Every year, as the weather turns cold, my husband starts closing down the windows of the chicken coop. He means well, but every year I explain why it’s very important to keep the chicken coop well ventilated, and why it’s even more important in cold weather (notice the windows are wide open – front and back).
Chickens generate a lot of moisture, ammonia, and heat – so it’s absolutely critical to ventilate well to remove the excess from the coop. The more time your chickens spend indoors, the more important it is to supply good ventilation.
Why Coops Need Ventilation
Chickens generate lots of water vapor, from both their breath and droppings, and all this water vapor tends to make coop air humid. High humidity (particularly in cold weather) makes chickens more susceptible to respiratory illness and frostbite. Good ventilation will remove this dampness and humidity from the coop, and chickens can withstand surprisingly cold temperatures without getting frostbite – if the air is dry.
Chicken also cause lots of ammonia fumes to be released into the coop from their droppings. Ammonia fumes can cause damage to the chicken’s respiratory tract at surprisingly low levels, and again, make the chickens more susceptible to respiratory illness. Basically, if you can smell ammonia near the coop floor, there’s enough to be harmful, so you need good ventilation to remove those ammonia fumes from the coop.
Good ventilation is also necessary to remove heat from the coop during warmer weather. Chickens do best in temperatures below 75°F and really start to suffer above 90°F, so ventilation is needed to keep the coop at least as cool as the outside air.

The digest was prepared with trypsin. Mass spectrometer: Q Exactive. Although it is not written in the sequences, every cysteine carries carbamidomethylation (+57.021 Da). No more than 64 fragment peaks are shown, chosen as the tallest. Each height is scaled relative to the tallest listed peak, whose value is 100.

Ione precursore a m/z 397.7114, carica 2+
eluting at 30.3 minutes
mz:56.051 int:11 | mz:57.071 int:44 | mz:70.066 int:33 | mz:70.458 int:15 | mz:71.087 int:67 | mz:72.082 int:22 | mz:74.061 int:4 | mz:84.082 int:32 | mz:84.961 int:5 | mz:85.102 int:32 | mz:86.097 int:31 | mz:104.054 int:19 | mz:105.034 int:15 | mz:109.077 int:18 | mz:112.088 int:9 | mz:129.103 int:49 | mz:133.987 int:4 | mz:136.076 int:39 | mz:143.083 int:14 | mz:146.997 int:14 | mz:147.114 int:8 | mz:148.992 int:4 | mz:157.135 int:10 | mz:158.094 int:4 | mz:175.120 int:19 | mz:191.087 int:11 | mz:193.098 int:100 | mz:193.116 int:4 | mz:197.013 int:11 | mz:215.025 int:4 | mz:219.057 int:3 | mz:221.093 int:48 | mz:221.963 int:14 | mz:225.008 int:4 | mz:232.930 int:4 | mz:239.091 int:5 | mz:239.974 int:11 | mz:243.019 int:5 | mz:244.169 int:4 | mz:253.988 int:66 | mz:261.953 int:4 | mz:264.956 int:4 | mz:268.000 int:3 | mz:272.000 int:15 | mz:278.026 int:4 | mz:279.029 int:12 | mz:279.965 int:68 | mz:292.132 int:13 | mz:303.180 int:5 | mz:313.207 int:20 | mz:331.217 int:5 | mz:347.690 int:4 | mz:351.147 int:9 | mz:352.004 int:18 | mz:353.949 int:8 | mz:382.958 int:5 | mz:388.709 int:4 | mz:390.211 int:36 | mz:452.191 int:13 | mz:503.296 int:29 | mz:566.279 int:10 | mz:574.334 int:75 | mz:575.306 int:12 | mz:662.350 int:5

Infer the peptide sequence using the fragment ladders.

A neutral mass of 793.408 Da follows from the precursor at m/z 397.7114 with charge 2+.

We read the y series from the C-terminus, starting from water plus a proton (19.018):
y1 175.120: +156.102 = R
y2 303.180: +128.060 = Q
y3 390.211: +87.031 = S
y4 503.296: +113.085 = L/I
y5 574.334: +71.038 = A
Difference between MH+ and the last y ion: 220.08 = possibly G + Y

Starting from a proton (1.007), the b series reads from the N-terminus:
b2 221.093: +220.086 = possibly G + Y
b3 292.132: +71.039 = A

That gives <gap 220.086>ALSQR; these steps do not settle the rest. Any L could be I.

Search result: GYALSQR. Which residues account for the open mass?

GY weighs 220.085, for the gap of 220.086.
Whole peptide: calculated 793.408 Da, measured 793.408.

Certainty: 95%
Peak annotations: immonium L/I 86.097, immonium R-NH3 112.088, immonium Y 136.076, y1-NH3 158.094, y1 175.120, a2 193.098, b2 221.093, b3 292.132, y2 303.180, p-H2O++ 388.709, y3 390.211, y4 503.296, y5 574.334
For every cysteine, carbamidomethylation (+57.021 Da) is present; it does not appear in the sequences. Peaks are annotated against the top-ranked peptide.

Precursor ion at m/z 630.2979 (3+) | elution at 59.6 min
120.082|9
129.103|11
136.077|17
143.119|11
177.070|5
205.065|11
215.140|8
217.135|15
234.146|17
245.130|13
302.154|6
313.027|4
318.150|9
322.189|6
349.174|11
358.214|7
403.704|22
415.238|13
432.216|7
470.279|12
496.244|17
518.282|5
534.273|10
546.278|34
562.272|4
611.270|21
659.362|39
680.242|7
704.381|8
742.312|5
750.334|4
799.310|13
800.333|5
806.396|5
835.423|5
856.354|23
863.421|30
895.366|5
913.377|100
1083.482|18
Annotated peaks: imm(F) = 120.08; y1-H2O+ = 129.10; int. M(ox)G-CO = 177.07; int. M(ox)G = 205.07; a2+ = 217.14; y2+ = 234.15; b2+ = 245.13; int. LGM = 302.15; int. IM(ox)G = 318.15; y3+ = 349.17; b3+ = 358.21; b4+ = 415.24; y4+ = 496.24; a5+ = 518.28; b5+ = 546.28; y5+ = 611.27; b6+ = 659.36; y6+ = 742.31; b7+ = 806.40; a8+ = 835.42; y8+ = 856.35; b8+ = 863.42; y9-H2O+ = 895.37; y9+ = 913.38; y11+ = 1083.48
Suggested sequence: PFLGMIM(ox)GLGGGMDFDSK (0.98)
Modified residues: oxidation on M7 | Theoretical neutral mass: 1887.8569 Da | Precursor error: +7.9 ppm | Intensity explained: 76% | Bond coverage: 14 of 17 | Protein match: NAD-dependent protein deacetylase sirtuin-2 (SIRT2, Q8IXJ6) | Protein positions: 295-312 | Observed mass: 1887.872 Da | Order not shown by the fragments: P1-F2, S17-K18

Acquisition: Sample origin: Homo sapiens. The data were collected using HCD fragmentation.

Good ventilation also supplies oxygen-laden fresh air that the chickens need, removes dust particles suspended in air from the coop (ever notice how dusty chickens are?), and dilutes any disease-causing organisms in the air.
When to Ventilate?
Chickens produce water vapor, ammonia, and heat continuously; so the chicken coop needs to be ventilated all the time – day and night, summer through winter. If a storm is causing torrents of rain, then it’s ok to shut down some of the ventilation for a little while – otherwise the coop should always be well ventilated.
In areas where very hot weather’s not a problem, one square foot of vent opening per ten square feet of floor space is generally advised. In hot weather areas, it’s often recommended that entire sides of the coop be constructed so that they can be removed (and replaced with hardwire) to maintain sufficient ventilation. If your climate is very wet or your coop is crowded, more than the recommended amount will also be needed. However the ventilation is supplied, make sure all openings are securely covered with something like hardware screen that predators can’t get through or get to your chickens through.
In cold weather, make sure that the ventilation isn’t causing drafts – any ventilation that will be used during cold weather should be high up and hopefully protected from rain and snow by roof overhangs. You don’t want a cold draft wafting across your chicken roost(s) at night. In warm weather, vents that provide a breeze for the chickens are good so openings lower in the coop are desirable.
Obviously, the amount and location of ventilation needed changes as weather conditions change, so it’s important to have many ventilation options that can be opened or closed as necessary. Consider your coop ventilation requirements carefully, and plan for more, not less. And, don’t shut off all the ventilation in winter – chickens need it then too!